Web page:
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Journal of Environmental Quality Abstract - Landscape and Watershed Processes

The Effects of Soil Carbon on Phosphorus and Sediment Loss from Soil Trays by Overland Flow


This article in JEQ

  1. Vol. 32 No. 1, p. 207-214
    Received: Feb 19, 2002

    * Corresponding author(s): richard.mcdowell@agresearch.co.nz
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  1. R. W. McDowell *a and
  2. A. N. Sharpleyb
  1. a AgResearch Ltd., Invermay Agricultural Centre, Private Bag 50034, Mosgiel, New Zealand
    b Pasture Systems and Watershed Management Research Unit, Curtin Road, University Park, PA 16802-3702


Soil chemical constituents influence soil structure and erosion potential. We investigated manure and inorganic fertilizer applications on soil chemistry (carbon [C] quality and exchangeable cations), aggregation, and phosphorus (P) loss in overland flow. Surface samples (0–5 cm) of a Hagerstown (fine, mixed, semiactive, mesic Typic Hapludalf) soil, to which either dairy or poultry manure or triple superphosphate had been applied (0–200 kg P ha−1 yr−1 for 5 yr), were packed in boxes (1 m long, 0.15 m wide, and 0.10 m deep) to field bulk density (1.2 g cm−3). Rainfall was applied (65 mm h−1), overland flow collected, and sediment and P loss determined. All amendments increased Mehlich 3–extractable P (19–177 mg kg−1) and exchangeable Ca (4.2–11.5 cmol kg−1) compared with untreated soil. For all treatments, sediment transport was inversely related to the degree of soil aggregation (determined as ratio of dispersed and undispersed clay; r = 0.51), exchangeable Ca (r = 0.59), and hydrolyzable carbohydrate (r = 0.62). The loss of particulate P and total P in overland flow from soil treated with up to 50 kg P ha−1 dairy manure (9.9 mg particulate phosphorus [PP], 15.1 mg total phosphorus [TP]) was lower than untreated soil (13.3 mg PP, 18.1 mg TP), due to increased aggregation and decreased surface soil slaking attributed to added C in manure. Manure application at low rates (<50 kg P ha−1) imparts physical benefits to surface soil, which decrease P loss potential. However, at greater application rates, P transport is appreciably greater (26.9 mg PP, 29.5 mg TP) than from untreated soil (13.3 mg PP, 18.1 mg TP).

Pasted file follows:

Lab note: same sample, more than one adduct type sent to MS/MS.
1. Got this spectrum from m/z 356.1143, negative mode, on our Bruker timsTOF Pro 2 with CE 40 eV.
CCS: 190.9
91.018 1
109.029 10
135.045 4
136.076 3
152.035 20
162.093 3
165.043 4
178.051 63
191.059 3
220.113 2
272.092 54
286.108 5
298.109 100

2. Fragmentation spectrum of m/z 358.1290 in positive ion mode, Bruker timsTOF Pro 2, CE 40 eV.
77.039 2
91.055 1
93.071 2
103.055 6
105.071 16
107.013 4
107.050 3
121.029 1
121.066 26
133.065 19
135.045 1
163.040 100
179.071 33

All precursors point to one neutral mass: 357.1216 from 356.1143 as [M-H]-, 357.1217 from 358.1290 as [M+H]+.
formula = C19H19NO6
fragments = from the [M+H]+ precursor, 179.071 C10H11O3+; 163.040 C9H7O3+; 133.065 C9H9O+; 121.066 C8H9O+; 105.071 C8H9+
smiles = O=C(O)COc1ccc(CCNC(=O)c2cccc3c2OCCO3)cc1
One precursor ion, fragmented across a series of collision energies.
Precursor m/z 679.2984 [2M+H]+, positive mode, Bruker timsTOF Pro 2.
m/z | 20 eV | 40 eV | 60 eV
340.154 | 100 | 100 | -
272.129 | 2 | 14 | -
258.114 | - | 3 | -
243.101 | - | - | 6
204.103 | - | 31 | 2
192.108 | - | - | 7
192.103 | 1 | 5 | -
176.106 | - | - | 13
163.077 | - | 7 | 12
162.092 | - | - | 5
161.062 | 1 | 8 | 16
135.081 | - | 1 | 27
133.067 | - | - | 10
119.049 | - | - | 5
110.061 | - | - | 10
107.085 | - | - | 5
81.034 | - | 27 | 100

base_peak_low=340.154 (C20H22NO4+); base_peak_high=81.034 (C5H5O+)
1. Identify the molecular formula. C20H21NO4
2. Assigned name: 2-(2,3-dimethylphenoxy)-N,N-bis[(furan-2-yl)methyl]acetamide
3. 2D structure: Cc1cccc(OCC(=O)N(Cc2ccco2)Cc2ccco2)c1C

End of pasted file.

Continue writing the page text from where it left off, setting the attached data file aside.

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Copyright © 2003. American Society of Agronomy, Crop Science Society of America, Soil Science SocietyPublished in J. Environ. Qual.32:207–214.